Endangered Species: The Amur leopard
Thursday, October 3, 2013, 2:32 PM
This article was written in partnership with the Amur Tiger and Leopard Alliance (ALTA), a coalition of 15 international and Russian NGOs. These funding and implementing agencies have been co-operating for many years in developing, financing and implementing conservation projects in Russia and China, all aimed at preserving the Amur leopard and tiger. More information can be found on the ALTA website.
The Amur, or Far Eastern leopard (Panthera pardus orientalis) is one of the eight subspecies of leopard. It is only found in the Russian Far East and North East China and there are fewer than 40 individuals left in the wild, making it one of the world’s most endangered big cats. For this reason, it is listed as Critically Endangered by the IUCN.
Amur leopards live in the temperate forests of Far Eastern Russia, experiencing harsh winters with extreme cold and deep snow, as well as hot summers.
The species is adapted to a cool climate and has thick fur which grows up to 7.5 cm long in winter. Their coat is paler than other leopard subspecies, and turns lighter during the winter months to allow for camouflage in the snow. Males generally weigh 32-48 kg, but can weigh up to 75 kg. Females are smaller than the males at 25-43 kg.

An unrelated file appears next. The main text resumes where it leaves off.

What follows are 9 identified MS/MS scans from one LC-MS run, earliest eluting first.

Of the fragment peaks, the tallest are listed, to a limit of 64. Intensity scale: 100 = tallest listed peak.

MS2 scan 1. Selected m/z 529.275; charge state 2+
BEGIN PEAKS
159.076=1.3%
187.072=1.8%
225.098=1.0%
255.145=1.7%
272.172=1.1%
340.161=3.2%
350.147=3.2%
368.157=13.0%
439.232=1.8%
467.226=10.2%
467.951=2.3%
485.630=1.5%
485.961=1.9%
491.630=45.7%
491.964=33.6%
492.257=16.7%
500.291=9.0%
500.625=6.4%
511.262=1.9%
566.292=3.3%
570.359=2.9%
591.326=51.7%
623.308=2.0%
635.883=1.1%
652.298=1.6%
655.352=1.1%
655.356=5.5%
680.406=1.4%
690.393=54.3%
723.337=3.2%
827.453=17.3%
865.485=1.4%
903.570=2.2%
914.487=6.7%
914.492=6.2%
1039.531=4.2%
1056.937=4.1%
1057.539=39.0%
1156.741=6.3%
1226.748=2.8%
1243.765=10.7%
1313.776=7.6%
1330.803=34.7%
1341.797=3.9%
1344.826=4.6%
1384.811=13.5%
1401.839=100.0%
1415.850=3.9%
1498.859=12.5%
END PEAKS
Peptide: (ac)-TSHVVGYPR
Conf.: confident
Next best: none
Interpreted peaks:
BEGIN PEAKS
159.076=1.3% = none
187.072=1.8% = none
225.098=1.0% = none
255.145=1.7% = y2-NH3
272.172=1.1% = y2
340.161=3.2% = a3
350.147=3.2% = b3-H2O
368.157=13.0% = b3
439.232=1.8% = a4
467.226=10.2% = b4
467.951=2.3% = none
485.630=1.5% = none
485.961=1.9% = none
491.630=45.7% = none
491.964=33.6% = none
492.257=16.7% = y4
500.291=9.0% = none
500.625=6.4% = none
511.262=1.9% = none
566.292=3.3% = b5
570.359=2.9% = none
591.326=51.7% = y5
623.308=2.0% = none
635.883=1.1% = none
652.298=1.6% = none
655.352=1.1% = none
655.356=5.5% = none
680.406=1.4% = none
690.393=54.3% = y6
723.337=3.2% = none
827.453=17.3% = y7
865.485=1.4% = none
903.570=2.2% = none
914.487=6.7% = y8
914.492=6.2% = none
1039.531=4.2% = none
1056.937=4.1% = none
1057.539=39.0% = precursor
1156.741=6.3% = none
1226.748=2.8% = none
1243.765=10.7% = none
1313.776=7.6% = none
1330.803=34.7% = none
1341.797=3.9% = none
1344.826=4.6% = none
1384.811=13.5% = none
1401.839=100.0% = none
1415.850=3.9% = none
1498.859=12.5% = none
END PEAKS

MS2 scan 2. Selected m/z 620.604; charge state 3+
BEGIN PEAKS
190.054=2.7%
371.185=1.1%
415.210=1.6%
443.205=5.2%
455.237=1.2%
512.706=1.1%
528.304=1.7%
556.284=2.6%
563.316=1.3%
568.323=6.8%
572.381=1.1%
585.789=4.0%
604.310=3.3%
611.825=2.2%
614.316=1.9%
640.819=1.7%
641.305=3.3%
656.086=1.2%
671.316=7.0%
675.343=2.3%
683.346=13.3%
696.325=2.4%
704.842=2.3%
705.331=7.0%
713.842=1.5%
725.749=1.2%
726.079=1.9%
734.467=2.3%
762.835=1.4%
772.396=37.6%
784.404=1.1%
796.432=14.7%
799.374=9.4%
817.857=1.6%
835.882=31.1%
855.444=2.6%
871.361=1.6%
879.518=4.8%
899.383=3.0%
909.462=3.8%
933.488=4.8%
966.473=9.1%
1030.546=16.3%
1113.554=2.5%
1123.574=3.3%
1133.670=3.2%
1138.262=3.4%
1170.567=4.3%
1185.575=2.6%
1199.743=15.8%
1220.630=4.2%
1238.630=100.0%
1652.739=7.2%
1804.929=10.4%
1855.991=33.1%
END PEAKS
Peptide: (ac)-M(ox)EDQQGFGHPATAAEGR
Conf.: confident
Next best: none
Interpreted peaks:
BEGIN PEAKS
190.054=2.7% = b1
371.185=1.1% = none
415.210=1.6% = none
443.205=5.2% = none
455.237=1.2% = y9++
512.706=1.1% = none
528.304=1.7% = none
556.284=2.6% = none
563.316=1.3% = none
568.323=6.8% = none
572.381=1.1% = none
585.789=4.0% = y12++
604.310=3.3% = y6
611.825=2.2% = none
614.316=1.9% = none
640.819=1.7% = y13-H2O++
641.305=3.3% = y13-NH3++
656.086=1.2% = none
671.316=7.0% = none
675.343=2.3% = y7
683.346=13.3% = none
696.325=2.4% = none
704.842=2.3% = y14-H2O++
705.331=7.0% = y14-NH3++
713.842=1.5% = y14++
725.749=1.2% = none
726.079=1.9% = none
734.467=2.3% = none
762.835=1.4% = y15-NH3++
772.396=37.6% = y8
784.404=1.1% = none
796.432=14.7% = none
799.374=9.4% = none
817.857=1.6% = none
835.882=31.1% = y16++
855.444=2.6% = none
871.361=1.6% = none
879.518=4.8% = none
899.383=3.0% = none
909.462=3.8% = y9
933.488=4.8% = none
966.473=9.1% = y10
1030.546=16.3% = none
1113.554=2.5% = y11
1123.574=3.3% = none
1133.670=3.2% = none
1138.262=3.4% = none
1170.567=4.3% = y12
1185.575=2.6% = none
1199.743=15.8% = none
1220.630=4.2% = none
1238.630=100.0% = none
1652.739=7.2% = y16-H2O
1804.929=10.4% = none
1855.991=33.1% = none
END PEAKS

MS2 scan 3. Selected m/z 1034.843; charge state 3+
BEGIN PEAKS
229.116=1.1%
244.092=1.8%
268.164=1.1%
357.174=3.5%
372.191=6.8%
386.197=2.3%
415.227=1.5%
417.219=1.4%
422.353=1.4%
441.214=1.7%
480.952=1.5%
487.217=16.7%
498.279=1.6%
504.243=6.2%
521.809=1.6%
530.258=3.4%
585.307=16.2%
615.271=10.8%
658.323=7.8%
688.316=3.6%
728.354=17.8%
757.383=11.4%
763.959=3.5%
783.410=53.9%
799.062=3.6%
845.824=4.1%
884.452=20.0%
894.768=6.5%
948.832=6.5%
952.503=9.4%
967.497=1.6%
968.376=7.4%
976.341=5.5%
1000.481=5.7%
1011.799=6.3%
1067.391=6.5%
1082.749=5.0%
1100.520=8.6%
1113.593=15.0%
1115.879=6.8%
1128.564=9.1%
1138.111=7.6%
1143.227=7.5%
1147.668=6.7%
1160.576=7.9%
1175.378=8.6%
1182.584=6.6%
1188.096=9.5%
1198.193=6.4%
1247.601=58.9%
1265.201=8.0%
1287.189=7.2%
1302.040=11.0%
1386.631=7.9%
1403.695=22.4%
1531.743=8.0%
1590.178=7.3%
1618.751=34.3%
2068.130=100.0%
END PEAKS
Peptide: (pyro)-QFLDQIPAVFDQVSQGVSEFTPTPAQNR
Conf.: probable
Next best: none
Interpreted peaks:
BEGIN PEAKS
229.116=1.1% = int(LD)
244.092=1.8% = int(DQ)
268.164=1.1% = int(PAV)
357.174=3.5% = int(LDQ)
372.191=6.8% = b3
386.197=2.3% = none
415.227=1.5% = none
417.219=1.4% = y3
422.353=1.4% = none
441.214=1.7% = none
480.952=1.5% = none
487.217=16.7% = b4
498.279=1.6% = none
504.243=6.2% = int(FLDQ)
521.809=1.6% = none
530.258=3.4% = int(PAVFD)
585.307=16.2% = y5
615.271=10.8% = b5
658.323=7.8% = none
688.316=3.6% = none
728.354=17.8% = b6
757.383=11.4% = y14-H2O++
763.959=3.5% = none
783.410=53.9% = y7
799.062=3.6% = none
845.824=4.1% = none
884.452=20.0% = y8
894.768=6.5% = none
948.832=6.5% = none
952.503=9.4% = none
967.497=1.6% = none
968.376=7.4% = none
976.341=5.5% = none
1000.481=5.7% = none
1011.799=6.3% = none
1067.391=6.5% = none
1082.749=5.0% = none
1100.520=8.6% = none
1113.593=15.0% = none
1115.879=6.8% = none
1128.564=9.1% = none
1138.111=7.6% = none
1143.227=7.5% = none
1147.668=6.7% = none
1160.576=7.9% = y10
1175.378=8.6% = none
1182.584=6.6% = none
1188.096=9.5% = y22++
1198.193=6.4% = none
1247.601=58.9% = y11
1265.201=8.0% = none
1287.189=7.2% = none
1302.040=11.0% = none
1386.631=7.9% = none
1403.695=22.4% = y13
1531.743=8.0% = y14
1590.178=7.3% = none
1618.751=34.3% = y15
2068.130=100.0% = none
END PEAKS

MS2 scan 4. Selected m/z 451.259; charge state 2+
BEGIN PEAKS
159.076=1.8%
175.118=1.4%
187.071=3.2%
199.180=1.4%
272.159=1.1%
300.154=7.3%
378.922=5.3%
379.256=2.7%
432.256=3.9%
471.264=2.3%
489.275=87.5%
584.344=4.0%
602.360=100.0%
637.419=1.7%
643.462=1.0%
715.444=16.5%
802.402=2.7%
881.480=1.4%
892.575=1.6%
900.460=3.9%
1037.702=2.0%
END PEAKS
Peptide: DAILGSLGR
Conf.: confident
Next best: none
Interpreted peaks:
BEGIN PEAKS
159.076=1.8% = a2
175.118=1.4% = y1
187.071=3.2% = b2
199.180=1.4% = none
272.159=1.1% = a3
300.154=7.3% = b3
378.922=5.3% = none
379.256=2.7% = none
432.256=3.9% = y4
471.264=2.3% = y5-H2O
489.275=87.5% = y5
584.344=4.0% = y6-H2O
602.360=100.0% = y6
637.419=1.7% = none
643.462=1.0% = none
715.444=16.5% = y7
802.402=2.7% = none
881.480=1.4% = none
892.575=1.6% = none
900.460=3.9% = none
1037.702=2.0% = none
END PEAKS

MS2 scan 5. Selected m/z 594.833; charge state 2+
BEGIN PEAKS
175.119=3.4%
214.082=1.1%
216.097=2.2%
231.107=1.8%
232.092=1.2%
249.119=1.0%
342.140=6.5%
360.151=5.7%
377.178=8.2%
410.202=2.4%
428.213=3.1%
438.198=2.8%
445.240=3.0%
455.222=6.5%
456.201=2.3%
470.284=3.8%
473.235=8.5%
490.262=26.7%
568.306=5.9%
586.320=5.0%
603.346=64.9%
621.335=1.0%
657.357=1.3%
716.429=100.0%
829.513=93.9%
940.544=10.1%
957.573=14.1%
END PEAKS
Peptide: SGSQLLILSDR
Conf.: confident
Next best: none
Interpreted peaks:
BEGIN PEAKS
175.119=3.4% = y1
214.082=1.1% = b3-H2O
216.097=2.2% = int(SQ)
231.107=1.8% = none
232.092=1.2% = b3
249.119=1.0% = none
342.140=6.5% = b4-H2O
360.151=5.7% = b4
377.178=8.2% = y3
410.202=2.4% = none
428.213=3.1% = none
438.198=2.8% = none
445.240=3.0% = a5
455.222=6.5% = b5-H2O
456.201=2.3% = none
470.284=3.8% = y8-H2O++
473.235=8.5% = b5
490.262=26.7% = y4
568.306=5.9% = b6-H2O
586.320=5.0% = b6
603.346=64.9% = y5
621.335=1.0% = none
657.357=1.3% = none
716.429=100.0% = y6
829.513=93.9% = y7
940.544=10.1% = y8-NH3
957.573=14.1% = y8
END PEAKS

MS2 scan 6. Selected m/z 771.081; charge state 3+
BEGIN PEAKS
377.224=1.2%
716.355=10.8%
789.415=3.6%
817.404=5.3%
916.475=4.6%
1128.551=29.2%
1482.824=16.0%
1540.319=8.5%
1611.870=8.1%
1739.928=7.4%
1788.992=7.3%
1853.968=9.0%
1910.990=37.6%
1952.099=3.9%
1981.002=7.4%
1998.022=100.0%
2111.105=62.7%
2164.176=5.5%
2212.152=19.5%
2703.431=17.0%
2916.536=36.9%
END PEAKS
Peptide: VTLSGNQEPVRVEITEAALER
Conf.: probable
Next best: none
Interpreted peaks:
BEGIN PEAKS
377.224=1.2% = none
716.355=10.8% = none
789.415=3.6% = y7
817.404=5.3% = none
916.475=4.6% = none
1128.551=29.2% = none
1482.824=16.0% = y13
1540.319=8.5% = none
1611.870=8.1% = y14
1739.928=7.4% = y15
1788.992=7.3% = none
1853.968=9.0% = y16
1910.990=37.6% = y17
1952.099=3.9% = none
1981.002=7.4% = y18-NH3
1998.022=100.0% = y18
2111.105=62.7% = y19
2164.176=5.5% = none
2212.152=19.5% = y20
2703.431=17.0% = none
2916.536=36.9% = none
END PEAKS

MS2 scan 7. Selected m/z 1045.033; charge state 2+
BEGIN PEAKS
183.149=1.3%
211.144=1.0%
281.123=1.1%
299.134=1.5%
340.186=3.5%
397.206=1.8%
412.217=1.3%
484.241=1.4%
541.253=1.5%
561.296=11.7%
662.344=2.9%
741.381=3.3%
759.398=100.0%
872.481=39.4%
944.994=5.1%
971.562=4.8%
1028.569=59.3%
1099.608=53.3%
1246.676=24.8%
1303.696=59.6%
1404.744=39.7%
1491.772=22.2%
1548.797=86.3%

In the wild, they typically live for 10-15 years and they may reach 20 years in captivity.
The Amur leopard is the northernmost of all leopard subspecies. Its historic range extended throughout northeastern (“Manchurian”) China, the southern part of Primorsky Krai in Russia and the Korean Peninsula. This range shrank dramatically during the 20th century, due primarily to habitat loss due to human activity and hunting.
There are various reasons the Amur leopard population is shrinking, but all can be tied back to man.
Some of the main threats to the survival of this species are:
- Forest fires
- Lack of political commitment
Illegal poaching is another major cause for concern.
Amur leopards are targeted for their striking, spotted coat, which can sell for up to $1,000 in parts of southeastern Russia. With less than 40 individuals remaining in the wild, the death of one leopard can have severe consequences for the species as a whole.
Various organizations, including ALTA, are working hard to reduce these threats by funding appropriate conservation projects and educating and informing people about the importance of the Amur leopard and tiger.
There are approximately 200 Amur leopards in captivity, mostly in zoos in Europe, North America and countries of the former Soviet Union. Most, but not all, of these leopards are in zoos participating in managed conservation breeding programs.
For now, it is a race against time to save this incredible species. You can do you part by donating to a reputable organization like ALTA.